Faraday invented the field while experimenting with wires, magnets and batteries during the very years when, in another part of London, Blake was engraving illustrations for Job. Faraday sprinkled iron filings near magnets and thought he saw in the swirling patterns of the iron grains an energy inherent in space itself. For the rest of his life, the problem of how force was transmitted between bodies of matter, and even through empty space, was his chief preoccupation.

Blake, too, was possessed by ideas of energy, force and motion. In his art he tried to visualize the invisible spiritual energy that surrounds bodies and is inseparable from them. Blake shared with Faraday a passion for experiment. The language of Faraday's physics -- spatial energy, lines of force, attraction and repulsion of contraries, symmetry and the breaking of symmetry -- apply equally to Blake's art.

An archeologist of ideas would trace the roots of Maxwell's field drawings back through Faraday to Faraday's mentor Humphry Davy to Davy's friend the poet Samuel Taylor Coleridge (and the idea of the universe as a "cosmic web") to... Somewhere in the subterranean passages of Europe's psyche, from which sprang Revolution and Romanticism, somewhere in the murky subconsciousness of the race, an archeologist following the thread of Maxwell's thought would encounter Blake's Tyger, burning bright in the forest of the night, physical force poised to spring, fearfully symmetric.

(This is a revised version of an essay that appeared in the Boston Globe July 24, 1989. At the time, it was impoossible to illustrate the essay with more than a single pairing of the images of Blake and Maxwell. At last, I can roll out more.)

Further Reading

Blake's illustrations for Job are available in several editions.

Back in the mid-1960s, when I first began exploring the intersections of art and science, I was influenced by a pathbreaking series of books edited by the Hungarian-American artist and Director of the Center for Visual Studies at MIT Gyorgy Kepes. These books are musts for any college library. They were originally published by George Braziller, NY, and are now, sadly, out of print.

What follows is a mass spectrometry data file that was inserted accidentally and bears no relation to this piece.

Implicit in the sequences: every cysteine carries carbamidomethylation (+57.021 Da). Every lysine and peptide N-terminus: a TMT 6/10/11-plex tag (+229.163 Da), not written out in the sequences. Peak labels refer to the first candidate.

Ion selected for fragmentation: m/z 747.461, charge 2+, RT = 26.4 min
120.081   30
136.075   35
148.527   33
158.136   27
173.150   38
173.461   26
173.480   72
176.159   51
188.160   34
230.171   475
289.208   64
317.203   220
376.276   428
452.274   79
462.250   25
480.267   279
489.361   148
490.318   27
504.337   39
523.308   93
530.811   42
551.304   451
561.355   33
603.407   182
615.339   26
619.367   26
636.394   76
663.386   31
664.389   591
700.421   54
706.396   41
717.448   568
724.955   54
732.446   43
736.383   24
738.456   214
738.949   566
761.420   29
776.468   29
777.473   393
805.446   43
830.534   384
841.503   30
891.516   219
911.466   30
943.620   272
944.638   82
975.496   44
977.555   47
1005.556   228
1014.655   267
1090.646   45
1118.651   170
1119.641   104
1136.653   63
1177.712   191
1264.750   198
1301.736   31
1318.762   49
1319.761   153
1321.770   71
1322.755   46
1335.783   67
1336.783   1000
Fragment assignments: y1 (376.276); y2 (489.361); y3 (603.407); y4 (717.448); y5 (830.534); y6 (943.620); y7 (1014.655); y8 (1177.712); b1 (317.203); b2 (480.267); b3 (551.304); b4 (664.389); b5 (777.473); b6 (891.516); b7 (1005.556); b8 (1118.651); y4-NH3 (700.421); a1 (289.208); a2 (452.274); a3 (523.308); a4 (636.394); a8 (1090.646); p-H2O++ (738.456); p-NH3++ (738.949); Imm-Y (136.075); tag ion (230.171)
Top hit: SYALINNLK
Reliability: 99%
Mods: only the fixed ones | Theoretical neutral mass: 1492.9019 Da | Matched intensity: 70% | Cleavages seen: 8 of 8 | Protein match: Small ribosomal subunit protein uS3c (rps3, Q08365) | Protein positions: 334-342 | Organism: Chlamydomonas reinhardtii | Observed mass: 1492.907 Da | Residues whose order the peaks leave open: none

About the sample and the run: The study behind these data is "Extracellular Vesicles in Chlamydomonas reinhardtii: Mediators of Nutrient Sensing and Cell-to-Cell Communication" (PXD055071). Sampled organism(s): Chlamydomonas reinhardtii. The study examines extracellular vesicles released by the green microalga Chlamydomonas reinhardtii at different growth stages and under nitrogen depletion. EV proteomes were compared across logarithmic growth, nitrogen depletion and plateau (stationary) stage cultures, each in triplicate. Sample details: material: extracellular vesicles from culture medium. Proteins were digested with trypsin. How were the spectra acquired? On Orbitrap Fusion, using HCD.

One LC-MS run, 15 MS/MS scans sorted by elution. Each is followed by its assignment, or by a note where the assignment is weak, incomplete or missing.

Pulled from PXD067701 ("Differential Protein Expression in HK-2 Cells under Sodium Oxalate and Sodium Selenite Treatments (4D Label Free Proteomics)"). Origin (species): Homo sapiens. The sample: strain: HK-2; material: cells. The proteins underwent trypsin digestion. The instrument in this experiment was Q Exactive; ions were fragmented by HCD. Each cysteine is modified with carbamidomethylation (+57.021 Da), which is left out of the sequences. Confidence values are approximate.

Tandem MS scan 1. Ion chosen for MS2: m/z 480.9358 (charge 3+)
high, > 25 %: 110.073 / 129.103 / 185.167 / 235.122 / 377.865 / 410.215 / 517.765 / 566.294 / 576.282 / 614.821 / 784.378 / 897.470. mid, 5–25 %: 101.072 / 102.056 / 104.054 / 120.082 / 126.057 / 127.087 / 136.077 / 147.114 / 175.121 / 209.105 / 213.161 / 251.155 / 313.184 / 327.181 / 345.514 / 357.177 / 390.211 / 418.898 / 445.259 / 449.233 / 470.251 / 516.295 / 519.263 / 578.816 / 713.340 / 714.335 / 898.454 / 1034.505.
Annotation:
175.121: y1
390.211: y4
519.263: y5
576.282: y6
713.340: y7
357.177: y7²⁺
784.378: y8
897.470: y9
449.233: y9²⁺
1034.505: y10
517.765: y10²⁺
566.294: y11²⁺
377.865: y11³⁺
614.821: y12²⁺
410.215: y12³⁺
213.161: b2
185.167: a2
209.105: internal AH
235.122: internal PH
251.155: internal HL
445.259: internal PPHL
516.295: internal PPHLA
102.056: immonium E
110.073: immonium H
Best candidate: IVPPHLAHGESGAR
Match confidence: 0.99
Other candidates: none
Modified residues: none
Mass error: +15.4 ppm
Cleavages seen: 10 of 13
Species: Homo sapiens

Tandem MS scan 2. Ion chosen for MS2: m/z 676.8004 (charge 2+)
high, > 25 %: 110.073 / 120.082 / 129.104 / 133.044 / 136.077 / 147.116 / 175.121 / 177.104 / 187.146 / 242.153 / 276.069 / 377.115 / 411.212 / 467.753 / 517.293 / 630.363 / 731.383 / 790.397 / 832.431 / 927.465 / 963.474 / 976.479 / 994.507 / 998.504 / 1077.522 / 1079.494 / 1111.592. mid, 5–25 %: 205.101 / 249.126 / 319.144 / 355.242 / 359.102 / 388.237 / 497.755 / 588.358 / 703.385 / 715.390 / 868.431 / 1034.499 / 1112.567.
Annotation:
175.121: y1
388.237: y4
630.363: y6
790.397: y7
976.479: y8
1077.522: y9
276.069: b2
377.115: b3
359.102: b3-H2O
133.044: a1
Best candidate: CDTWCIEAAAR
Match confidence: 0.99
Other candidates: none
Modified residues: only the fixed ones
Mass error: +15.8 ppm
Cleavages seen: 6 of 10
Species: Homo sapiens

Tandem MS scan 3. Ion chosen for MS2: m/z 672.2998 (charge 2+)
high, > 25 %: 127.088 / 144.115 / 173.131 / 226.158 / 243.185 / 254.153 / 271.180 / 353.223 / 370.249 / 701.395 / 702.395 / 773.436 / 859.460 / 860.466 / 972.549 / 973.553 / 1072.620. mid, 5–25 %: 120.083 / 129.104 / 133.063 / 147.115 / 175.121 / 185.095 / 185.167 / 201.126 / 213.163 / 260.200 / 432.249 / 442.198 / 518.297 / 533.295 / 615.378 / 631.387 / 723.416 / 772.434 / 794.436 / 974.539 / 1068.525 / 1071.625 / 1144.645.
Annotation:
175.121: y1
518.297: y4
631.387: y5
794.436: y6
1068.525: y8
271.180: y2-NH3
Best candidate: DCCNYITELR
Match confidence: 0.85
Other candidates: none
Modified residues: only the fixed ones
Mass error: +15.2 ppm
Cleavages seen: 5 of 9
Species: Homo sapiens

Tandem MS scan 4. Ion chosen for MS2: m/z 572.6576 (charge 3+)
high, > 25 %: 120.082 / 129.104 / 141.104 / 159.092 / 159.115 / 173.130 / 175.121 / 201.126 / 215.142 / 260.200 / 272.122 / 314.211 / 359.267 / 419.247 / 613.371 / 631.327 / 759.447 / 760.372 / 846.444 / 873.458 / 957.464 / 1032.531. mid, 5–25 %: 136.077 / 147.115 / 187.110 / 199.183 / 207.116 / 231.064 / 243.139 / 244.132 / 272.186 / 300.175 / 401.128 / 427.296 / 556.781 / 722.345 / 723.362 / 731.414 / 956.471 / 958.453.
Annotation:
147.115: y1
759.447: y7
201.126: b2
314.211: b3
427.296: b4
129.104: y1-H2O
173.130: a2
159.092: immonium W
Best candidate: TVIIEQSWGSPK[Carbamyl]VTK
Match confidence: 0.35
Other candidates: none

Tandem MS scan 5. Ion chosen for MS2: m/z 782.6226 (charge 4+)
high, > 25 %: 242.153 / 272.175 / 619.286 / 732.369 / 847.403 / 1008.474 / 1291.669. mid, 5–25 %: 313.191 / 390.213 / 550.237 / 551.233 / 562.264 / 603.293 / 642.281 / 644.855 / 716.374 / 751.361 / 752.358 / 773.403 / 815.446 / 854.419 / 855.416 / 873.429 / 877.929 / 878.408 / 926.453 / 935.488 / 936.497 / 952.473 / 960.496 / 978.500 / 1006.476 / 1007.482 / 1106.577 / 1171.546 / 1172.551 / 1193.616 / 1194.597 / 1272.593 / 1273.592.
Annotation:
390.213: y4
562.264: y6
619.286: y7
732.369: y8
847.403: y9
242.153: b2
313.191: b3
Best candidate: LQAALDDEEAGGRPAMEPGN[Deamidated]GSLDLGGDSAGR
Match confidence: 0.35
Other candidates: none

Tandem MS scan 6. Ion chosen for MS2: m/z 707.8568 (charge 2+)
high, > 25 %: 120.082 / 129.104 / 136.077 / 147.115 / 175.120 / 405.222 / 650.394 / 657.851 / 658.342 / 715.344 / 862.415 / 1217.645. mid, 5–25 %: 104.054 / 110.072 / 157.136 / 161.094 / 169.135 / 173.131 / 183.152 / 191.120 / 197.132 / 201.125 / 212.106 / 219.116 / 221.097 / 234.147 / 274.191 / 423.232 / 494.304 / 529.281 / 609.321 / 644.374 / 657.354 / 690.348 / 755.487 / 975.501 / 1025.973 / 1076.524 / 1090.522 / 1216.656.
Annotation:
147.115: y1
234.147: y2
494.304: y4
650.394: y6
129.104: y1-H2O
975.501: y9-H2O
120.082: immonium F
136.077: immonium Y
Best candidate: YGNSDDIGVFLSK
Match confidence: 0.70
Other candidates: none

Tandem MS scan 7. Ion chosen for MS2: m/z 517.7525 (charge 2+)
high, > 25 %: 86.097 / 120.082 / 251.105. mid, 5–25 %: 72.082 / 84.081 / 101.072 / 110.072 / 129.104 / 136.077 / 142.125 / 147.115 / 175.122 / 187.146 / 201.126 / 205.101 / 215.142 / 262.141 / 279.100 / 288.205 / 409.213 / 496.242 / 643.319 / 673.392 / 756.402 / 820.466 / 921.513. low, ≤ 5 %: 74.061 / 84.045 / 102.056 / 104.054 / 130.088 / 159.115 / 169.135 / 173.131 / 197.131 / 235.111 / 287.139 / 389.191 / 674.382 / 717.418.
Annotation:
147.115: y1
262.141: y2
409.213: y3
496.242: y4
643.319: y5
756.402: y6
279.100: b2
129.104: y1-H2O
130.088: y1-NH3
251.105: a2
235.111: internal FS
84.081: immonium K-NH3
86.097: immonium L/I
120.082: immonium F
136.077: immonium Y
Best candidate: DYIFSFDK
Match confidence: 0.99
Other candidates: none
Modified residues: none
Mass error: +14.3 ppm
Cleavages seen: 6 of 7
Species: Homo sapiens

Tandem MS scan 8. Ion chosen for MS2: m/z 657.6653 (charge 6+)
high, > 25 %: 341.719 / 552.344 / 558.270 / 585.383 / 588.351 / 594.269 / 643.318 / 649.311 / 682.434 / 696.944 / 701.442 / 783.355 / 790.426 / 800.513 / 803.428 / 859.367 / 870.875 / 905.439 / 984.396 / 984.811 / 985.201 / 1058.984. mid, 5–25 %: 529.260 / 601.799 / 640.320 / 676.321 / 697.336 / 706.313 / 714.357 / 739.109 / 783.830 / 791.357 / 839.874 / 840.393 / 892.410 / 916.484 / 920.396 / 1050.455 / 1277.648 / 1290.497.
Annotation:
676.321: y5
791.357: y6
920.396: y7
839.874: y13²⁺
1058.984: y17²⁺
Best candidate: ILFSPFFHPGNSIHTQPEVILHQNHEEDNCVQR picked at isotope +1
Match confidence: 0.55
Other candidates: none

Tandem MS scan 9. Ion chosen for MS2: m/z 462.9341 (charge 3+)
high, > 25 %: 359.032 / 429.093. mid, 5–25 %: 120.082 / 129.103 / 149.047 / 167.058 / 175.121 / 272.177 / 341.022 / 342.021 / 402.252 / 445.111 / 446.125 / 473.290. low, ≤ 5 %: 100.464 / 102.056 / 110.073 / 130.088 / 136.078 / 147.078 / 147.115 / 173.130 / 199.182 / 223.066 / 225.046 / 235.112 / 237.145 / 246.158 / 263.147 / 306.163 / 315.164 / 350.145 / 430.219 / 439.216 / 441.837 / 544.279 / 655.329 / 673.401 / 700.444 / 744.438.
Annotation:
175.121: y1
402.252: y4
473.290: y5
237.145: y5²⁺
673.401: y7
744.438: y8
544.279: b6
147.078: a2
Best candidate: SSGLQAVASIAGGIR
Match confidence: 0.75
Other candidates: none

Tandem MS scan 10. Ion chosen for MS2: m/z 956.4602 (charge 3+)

The Education of Vision
   Structure in Art and Science
   Module, Proportion, Symmetry, Rhythm
   The Man-made Object
   Sign Image, Symbol
   The Nature and Art of Motion

Kepes's own The Language of Vision is still available in a Dover reprint.

A classic work on symmetry in art and science is physicist Hermann Weyl's Symmetry, published by Princeton Universty Press in 1952, and still available as a Princeton reprint.

A fitting contemporary successor to Weyl's book is physicist Frank Close's Lucifer's Legacy: The Meaning of Asymmetry.

Stuident Activities

  1. The physicist Hermann Weyl, mentioned above, is reported to have said, perhaps not altogether seriously, "My work always tried to unite the truth with the beautiful, but when I had to choose one or the other, I usually chose the beautiful."
  2. Can you think of any example where one might have to choose between truth and beauty? If so, which would you choose?
  3. Who said "Truth is beauty, beauty truth -- that is all/ Ye know on earth, and all ye need to know."

Discuss this essay and more over on the Science Musings Blog.